By all accounts, Cecily was an enchanting enigma – quite a beauty and exhibiting tenderness, toughness and mystery. She was highly favored by men and befriended by women. She was reported, for example, to have been good friends with Temperance West Lady Yardley, wife of Sir George Yardley, who was then governor.
In the next several paragraphs we will disclose some of the more sensational accounts about Cecily and the goings-on associated with her. We cannot attest to the accuracy of these accounts, but we can attest to the fun they generate.
Cecily always seemed to be up to something, or the people around her were up to something. Samuel Jordan’s body was hardly in the ground before suitors started competing for her attention. Among the suitors was the man who preached Samuel’s funeral, the very amorous Grivell Pooley. From all accounts, Preacher Pooley worked himself into a frenzy over Cecily, and although she did not discourage his efforts she eventually spurned him, and that hurt. We have no reports on the quality of his preaching during this period, but we all can imagine. Actually, Cecily didn’t exactly spurn the parson. She revealed to him that she was pregnant and did not want to marry for that reason, and also because Samuel had been dead only three days.
Directly, Cecily became engaged to Captain William Farrar, manager of Jordan’s Journey and member of the Virginia Council, but Preacher Pooley was not the sort to go softly into the night. He filed a formal complaint in the House of Burgesses. In testimony in connection with his legal challenge, Preacher Pooley claimed that he had betrothed Cecily to himself three days after he preached Samuel Jordan’s funeral.
Witnesses testified that the idea of marriage seemed to be the preacher’s, not Cecily’s. She was reported as saying that the preacher was about as good as any other man around but noted that she was not interested in marriage at the time. But the preacher was on a roll by now and proceeded to recite her marriage vows for her, kiss her, and share a glass of wine with her. Witnesses testified that she had not said “I do” at any point during the parson’s performance.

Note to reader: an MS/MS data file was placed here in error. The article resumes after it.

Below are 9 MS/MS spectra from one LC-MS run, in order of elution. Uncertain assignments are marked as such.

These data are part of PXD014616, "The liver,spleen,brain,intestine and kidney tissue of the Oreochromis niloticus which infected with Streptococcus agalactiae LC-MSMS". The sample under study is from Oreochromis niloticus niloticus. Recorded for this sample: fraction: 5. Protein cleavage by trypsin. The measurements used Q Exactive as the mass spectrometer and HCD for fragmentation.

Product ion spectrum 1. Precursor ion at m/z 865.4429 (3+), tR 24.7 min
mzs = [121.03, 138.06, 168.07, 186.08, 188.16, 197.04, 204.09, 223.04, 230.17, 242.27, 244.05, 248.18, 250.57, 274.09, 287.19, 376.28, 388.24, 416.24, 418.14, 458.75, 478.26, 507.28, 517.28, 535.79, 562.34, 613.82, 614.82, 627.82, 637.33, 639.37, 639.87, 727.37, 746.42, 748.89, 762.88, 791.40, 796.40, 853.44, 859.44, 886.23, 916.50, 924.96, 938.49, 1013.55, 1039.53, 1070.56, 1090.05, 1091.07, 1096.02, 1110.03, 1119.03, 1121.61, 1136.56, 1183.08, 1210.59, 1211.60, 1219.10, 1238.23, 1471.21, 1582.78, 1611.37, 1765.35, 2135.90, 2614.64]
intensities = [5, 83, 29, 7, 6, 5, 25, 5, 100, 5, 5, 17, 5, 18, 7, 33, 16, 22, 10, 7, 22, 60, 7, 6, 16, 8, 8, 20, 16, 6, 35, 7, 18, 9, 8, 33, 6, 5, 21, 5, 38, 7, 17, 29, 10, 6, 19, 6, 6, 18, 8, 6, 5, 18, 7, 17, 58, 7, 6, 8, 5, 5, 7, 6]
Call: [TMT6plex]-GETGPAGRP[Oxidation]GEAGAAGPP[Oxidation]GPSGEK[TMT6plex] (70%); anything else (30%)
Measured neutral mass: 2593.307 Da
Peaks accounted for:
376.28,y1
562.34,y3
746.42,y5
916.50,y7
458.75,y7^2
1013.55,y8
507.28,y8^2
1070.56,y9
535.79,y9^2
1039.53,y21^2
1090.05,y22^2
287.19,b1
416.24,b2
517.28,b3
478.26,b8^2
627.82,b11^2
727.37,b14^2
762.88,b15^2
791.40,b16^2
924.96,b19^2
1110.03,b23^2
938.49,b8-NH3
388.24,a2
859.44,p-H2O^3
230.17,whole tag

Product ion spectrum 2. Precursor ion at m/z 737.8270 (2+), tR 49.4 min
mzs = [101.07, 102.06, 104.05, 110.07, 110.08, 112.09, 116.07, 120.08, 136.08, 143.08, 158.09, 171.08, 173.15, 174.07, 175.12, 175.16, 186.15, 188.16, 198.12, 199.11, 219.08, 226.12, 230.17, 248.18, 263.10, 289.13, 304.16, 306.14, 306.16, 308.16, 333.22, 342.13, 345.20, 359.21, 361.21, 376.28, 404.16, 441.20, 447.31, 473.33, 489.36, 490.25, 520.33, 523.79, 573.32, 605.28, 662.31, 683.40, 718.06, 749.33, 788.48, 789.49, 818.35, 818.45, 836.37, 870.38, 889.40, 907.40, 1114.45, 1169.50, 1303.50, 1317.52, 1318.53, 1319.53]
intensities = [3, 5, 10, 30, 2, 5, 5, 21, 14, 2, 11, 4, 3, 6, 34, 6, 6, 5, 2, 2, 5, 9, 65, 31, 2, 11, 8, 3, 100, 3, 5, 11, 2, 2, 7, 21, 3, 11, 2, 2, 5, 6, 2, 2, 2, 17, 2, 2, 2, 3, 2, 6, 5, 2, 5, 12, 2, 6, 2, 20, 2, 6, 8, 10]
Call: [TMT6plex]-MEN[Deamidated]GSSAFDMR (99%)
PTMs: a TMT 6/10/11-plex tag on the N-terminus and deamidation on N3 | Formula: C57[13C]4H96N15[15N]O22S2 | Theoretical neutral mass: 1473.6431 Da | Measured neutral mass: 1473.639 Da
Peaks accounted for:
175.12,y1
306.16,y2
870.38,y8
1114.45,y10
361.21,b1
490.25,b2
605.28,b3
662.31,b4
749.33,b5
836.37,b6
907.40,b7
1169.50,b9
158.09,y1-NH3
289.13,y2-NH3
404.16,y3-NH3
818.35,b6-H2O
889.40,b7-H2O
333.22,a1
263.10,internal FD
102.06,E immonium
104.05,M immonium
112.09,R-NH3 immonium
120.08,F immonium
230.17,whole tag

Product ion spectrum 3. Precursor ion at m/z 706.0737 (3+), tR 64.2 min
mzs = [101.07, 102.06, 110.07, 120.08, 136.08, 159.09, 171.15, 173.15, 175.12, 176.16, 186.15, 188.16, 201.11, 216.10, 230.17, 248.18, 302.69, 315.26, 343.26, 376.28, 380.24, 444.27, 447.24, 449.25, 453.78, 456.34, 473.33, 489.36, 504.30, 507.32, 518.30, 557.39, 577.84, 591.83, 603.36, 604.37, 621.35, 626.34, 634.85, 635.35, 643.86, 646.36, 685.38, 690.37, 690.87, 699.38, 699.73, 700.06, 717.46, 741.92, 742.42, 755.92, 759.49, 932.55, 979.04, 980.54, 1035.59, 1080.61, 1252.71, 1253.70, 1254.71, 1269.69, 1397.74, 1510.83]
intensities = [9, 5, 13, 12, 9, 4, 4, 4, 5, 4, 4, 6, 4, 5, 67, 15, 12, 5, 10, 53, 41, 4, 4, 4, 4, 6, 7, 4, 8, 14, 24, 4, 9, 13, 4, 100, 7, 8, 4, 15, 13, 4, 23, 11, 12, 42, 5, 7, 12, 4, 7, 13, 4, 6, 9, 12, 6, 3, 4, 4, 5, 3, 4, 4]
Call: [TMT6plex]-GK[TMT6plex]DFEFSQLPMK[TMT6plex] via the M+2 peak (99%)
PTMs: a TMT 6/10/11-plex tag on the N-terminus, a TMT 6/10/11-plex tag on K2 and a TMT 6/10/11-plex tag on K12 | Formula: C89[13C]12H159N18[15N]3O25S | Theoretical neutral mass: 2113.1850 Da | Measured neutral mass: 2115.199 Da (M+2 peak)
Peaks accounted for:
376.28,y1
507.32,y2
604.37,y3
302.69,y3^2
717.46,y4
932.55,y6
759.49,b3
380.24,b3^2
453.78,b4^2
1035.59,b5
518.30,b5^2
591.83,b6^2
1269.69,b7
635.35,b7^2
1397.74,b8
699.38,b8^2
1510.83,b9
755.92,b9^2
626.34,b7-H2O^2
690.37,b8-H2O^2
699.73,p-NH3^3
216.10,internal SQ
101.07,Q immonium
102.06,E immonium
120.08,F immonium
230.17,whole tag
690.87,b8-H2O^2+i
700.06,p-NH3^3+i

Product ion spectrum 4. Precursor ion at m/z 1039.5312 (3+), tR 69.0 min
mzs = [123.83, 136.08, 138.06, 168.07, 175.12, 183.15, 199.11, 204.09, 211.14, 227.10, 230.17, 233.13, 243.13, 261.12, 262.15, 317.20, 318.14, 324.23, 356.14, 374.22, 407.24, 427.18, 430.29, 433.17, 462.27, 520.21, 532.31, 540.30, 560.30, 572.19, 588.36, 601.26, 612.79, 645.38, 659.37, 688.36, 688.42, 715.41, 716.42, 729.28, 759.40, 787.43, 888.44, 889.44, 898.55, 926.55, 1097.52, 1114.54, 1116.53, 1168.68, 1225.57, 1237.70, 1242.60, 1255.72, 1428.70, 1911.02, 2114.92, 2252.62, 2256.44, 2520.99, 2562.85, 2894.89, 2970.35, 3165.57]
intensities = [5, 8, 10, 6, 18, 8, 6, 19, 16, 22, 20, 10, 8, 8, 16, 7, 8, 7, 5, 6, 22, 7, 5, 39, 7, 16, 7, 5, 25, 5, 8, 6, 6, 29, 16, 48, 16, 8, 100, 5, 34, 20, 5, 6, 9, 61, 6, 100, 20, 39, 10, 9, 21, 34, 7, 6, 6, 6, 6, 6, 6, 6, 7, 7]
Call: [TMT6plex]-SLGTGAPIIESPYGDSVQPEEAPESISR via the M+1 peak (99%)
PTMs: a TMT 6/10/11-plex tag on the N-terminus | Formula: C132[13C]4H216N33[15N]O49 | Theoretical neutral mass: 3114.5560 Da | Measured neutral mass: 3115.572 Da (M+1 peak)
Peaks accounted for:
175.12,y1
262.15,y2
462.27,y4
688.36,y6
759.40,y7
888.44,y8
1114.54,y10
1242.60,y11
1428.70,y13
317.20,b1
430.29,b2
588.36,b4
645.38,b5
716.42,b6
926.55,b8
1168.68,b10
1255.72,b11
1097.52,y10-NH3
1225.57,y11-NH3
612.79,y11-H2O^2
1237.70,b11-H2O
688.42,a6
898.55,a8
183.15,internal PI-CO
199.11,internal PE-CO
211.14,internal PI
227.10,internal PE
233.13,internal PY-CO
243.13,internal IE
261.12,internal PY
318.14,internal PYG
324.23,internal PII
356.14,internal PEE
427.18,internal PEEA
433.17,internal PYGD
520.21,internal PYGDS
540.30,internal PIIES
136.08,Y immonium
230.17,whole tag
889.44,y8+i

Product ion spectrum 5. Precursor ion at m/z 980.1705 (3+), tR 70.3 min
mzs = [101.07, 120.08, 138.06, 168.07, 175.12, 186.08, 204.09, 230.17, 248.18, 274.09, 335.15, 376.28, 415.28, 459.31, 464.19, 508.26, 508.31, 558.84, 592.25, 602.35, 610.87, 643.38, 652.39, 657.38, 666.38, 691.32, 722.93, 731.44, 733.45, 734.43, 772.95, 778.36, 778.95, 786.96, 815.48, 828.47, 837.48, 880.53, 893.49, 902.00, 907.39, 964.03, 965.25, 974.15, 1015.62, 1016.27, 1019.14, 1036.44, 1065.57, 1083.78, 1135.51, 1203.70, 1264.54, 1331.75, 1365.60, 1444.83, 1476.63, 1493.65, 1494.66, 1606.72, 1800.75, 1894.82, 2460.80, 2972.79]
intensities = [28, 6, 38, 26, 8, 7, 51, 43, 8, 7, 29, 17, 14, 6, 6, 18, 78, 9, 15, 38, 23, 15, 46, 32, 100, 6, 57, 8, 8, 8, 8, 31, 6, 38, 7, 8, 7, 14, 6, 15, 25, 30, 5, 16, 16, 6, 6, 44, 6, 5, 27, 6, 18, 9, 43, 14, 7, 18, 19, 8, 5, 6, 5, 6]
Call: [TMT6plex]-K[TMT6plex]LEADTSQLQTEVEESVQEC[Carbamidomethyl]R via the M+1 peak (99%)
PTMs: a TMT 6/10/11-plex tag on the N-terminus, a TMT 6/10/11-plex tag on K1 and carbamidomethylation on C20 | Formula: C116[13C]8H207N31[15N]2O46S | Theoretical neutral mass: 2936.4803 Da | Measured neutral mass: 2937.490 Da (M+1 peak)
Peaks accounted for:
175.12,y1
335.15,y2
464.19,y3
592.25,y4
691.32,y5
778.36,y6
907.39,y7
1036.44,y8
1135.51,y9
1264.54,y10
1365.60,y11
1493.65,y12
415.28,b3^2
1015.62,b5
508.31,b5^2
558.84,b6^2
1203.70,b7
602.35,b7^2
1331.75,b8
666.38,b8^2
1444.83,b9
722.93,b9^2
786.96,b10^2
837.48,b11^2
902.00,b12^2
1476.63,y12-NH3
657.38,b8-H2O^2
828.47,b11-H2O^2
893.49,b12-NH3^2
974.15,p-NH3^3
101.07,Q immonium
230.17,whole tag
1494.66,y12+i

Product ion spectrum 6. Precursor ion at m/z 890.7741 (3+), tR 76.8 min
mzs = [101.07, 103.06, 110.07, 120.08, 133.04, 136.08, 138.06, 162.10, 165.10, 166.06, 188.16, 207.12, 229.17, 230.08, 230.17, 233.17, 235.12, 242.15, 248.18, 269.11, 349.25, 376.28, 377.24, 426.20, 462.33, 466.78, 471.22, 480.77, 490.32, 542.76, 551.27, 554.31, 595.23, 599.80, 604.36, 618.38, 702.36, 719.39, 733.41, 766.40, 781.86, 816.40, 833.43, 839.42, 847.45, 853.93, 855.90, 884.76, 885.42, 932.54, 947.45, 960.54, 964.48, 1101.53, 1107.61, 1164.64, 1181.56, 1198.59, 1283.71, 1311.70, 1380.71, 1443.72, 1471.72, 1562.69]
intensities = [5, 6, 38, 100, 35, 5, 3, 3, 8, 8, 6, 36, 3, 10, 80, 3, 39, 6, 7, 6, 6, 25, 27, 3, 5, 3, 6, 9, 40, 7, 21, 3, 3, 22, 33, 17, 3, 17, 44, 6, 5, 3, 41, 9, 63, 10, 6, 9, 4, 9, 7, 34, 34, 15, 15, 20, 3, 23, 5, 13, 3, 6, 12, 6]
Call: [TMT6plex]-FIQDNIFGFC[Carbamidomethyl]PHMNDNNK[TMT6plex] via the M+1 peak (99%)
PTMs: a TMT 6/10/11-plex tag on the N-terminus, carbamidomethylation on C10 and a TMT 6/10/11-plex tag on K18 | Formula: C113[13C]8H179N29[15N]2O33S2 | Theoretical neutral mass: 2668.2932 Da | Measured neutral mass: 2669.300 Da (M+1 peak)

The dispute became perhaps the most controversial case to reach the House of Burgesses, and the burgesses promptly dropped it like a hot potato and sent it to London where the case eventually was decided in Cecily’s favor. The House of Burgesses, meanwhile, passed a law forbidding any woman in the future from promising to marry more than one man. It is not clear what that meant, although we probably know what the burgesses intended.
Anyway, Cecily went ahead with her marriage to William Farrar, but the strangeness of all this does not end here. Cecily then revealed to listeners a vision she had one night at Jordan’s Journey. She said she saw two hands, one pointing at her and one pointing at her youngest daughter, while she heard a voice repeat the word judgment several times. Certain colonists more attuned to spiritual matters told her that she must have been dreaming, but she insisted that she was wide awake when she had the vision. No one came forward with a suggestion as to what it all meant.
Captain Farrar and Cecily Farrar had two sons: Captain William Farrar Jr. and Lt. Col. John Farrar. The elder Farrar is believed to have died about 1634.
By now, Cecily was just getting started. We have no documentation on this, but some researchers say that Cecily married Peter Montague after Captain Farrar died, perhaps in 1638. This conclusion is deducted in part from the 1659 will of Peter Montague in Lancaster County, VA, mentioning his wife Cecily. It seems that by now, Cecily was a prime candidate for filling any missing link. Many researchers say that the Cecily in question had five children by Peter Montague. Then Montague died.
So, where did Cecily turn then? Some sources say the five-time widow married Thomas Parker of Macclesfield in Isle of Wight County, VA, in 1660, a year after Montague died. We are approaching the Twilight Zone here, but we press on. Some researchers say that Cecily then became a widow the sixth time, but no information about any other husbands has been presented. Cecily is said to have died in 1677 at the approximate age of 84, having earned a well-deserved rest. If she had a tombstone, which is unlikely, engravers had a very hard time with Cecily Phippen Reynolds Baley Jordan Farrar Montague Parker....